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TGIF columns are in order by date from the most recent.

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Las Lap for J'Ouvert

PROBABLY THE shortest statement ever made on Trinidadian national identity & attitudes came from the country’s best rock ’n’ roll band, Jointpop, who asked in song, simply: “Why Trini so?”

Indeed, lead singer-songwriter Gary Hector’s chorus could replace the entire Sociology section of the University of the West Indies Library: “Of all the things we can do,” sang Hector, “and of all the things (we can choose)/ We choose Crack, Pitbull & Gun/ Some very strange people.”

At our current worst moment since the pandemic began, with covid killing people in double figures every firetrucking day of life (and death), Trinidadians choose to get enraged about whether the vaccines are safe enough to take!

Refusing to take the vaccine because you’re worried about the health risk – and, ergo, actively courting the virus itself – is like arguing over whether police engaged in a shootout with bandits should return fire with fines instead of bullets: when all is said and done, you may indeed have a point about the efficacy of fines in discouraging criminal behaviour.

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Skinner Park Virologist

RECENTLY, FACEBOOK has been, for me, what Skinner Park was for Denyse Plummer in 1986, the year she transmogrified from relatively upmarket Chaconia Inn lounge singer to decidedly downmarket calypsonian at Calypso Fiesta, the calypso monarch competition semifinals. Singing to the notoriously hostile Skinner Park crowd, she was booed, jeered and pelted with toilet paper (mainly for being fair-skinned, because both her songs were good).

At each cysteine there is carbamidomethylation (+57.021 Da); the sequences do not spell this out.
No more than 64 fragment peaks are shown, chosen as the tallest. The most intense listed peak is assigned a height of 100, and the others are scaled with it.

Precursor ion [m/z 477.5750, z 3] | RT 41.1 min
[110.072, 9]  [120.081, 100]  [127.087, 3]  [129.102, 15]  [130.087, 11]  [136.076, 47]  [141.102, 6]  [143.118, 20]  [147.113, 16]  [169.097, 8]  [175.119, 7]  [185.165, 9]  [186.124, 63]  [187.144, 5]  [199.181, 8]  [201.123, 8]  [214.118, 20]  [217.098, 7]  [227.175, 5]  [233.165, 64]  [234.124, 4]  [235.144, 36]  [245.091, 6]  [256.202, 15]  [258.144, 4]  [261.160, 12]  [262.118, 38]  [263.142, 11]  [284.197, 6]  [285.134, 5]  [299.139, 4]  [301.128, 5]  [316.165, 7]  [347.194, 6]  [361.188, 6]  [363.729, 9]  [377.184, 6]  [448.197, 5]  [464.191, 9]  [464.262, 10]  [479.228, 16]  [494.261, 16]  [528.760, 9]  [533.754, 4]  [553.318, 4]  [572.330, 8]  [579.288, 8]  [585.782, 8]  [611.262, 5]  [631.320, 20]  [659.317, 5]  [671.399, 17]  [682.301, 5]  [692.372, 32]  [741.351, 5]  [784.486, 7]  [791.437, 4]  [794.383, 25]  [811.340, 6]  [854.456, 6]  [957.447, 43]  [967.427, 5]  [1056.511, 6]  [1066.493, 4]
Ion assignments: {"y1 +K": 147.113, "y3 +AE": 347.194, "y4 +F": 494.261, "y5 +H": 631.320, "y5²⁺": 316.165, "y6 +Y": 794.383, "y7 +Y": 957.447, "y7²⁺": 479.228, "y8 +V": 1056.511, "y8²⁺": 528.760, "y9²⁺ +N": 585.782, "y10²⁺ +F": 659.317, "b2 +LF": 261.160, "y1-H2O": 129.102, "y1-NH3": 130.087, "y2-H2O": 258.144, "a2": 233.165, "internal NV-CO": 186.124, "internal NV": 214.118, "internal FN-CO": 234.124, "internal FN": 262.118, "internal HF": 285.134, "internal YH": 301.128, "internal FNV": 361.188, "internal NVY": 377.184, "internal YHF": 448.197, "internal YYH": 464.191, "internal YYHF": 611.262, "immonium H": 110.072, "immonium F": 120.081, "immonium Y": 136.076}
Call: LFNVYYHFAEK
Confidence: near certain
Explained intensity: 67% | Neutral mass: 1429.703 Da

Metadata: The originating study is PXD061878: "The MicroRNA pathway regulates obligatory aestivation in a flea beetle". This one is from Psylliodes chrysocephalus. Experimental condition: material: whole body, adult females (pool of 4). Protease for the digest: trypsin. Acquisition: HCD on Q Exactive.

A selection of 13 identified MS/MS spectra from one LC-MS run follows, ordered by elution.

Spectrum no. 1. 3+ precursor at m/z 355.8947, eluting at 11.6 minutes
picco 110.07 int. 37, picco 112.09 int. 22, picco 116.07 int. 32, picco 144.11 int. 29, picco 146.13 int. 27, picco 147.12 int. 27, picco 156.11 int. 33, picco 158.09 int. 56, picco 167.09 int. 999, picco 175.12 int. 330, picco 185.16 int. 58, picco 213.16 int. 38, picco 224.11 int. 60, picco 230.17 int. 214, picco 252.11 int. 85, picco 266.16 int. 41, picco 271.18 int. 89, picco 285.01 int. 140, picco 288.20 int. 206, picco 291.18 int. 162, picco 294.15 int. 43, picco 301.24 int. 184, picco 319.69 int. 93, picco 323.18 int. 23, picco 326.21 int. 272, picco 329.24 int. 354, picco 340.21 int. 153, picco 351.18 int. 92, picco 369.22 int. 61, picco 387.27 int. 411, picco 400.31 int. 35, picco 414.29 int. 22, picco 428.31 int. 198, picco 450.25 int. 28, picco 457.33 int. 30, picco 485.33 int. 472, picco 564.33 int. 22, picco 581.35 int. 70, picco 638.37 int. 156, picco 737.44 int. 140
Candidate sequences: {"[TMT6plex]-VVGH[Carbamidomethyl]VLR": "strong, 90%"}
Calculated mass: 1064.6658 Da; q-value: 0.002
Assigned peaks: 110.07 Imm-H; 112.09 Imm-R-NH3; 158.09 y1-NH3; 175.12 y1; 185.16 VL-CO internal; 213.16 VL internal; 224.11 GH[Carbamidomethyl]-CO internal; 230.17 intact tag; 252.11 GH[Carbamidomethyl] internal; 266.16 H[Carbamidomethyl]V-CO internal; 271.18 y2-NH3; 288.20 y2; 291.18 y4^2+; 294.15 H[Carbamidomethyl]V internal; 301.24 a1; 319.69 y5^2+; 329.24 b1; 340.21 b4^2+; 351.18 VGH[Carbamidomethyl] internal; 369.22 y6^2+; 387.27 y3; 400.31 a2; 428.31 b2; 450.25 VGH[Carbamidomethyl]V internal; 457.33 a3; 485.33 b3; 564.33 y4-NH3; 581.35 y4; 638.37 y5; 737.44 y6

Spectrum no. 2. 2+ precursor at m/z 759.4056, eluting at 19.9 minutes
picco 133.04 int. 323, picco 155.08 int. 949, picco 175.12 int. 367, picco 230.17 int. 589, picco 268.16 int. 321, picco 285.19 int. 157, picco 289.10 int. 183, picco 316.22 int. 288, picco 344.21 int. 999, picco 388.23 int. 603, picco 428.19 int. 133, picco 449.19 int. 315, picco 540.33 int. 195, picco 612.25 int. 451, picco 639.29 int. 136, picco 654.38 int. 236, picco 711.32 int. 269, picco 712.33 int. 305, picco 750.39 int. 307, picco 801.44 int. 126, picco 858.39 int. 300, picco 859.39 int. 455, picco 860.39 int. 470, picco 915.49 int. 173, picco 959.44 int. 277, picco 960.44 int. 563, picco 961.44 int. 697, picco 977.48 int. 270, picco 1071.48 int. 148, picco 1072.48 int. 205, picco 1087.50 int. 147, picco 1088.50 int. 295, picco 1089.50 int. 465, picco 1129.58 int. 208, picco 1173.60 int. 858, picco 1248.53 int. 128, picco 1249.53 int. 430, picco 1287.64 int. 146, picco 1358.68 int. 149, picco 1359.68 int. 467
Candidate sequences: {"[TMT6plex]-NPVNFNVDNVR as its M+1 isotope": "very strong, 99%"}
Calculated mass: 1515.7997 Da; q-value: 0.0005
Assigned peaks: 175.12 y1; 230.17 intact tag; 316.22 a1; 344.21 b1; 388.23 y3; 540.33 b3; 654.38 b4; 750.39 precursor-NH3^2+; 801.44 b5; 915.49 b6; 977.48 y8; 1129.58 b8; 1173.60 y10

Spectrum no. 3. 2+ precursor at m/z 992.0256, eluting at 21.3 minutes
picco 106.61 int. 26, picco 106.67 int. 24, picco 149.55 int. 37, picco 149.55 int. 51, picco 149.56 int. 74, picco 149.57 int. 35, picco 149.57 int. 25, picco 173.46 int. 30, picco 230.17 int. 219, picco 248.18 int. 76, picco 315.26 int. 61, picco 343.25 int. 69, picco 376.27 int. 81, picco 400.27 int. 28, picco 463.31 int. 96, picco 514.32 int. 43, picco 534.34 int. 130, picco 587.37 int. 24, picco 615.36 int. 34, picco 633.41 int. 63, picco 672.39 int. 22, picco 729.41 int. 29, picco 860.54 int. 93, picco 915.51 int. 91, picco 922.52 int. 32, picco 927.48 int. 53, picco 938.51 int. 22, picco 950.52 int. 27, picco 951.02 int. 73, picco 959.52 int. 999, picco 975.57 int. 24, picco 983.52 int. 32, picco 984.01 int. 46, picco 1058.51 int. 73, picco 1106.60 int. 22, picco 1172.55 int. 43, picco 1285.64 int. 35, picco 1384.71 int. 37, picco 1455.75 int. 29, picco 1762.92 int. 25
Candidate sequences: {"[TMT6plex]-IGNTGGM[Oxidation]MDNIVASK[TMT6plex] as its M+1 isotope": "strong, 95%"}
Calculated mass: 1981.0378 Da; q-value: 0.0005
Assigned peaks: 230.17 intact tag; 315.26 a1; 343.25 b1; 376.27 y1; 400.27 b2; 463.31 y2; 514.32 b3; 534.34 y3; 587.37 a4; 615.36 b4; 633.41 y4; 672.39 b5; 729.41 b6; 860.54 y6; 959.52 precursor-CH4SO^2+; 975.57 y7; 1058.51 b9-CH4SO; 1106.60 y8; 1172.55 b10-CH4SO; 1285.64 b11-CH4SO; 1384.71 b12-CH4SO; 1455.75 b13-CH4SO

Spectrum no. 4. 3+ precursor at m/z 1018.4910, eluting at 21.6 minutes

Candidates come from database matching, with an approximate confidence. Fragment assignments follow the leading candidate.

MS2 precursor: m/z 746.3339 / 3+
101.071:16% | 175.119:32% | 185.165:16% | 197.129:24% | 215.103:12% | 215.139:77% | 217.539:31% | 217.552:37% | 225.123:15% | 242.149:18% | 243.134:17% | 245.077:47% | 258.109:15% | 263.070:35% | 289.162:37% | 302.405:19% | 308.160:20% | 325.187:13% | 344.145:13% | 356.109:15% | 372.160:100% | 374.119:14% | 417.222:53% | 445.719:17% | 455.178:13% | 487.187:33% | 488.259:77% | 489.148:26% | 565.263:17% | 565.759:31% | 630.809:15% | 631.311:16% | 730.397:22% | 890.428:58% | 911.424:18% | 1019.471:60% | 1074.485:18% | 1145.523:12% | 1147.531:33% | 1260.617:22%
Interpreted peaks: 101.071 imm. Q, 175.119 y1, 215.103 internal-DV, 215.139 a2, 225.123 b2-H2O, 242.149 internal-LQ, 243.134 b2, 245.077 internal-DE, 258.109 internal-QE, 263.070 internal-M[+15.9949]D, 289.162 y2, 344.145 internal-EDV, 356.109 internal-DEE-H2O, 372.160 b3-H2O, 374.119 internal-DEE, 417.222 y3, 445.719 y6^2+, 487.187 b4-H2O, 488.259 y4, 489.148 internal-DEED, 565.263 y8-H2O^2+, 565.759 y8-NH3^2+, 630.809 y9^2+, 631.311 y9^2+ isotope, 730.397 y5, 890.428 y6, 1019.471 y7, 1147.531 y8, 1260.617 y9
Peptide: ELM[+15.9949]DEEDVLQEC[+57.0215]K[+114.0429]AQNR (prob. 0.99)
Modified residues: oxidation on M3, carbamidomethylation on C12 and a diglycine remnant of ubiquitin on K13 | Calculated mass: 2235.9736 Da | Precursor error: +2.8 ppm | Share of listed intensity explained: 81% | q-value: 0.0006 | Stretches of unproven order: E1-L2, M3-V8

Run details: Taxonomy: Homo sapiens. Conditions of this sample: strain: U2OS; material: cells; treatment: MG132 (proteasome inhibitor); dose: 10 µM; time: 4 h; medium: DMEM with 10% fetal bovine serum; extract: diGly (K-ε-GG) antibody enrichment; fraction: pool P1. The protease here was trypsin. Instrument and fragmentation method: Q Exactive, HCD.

Since covid, I’ve been getting into all kinds of quarrels with one kind of person on Facebook: the type who argues the vaccines are more of a health risk than the virus (excluding those advocating for people with compromised immune systems or other conditions). I’ve fought them all, from the rabid conspiracy theorist convinced the vaccine will make him blu-tooth enabled, to the wannabe sophisticated frustrated lawyer, who takes finer and finer points in coarse arguments about hydroxychloroquine, ivermectin or some other red herring.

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Herding Cats to Immunity

IN OUR near 60 years of Independence, and in the 40 years since I first voted in 1981, the first general election that enfranchised 18-year-olds like me, I’ve never once been disappointed by any of our several governments.

Not once.

Because I’ve never expected anything at all from any one of them.

Like Mahatma Gandhi who, when asked what he thought of Western civilisation, replied he thought it would be a very good idea, I’ve always maintained I would support the government of Trinidad & Tobago from the moment I saw any sign of it.

I have expected nothing from any sitting TT government.

And yet they’ve all failed to deliver.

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63 With a Bullet

WEDNESDAY WAS my birthday and all I’ve got to show for myself after six decades of this cosmic joke called life is the same receding hairline, expanding waistline, infrequent byline and recurring firetrucking punch line: 11 times before today, in “birthday” columns, I’ve repeated the same hairline/ waistline/ byline joke I first made when I was 30 with a Bullet.

After turning 30 “in the papers” in 1988, I decided to limit birthday columns to five-year intervals and “significant” birthdays but, when I turned 55 in 2013, I realised every firetrucking birthday had become hugely significant. At least to me. Because every birthday increases the chances I won’t be here for the next one. Until my elder brother last year, and now I myself, no Pires male had lived past the age of 62 in five generations I hope we’re all here to see my younger brother join the 63 Club in 2026.

But surely I’ve learned something from it all? Or at least can pretend to have? Here, then are 63 pieces of indisputable wisdom, one for each year I’ve survived. Following these commandments may not get you to Heaven but you’ll certainly have a Hell of a time. Many of the ones in-between change but the first and last have remained the same for 33 years now.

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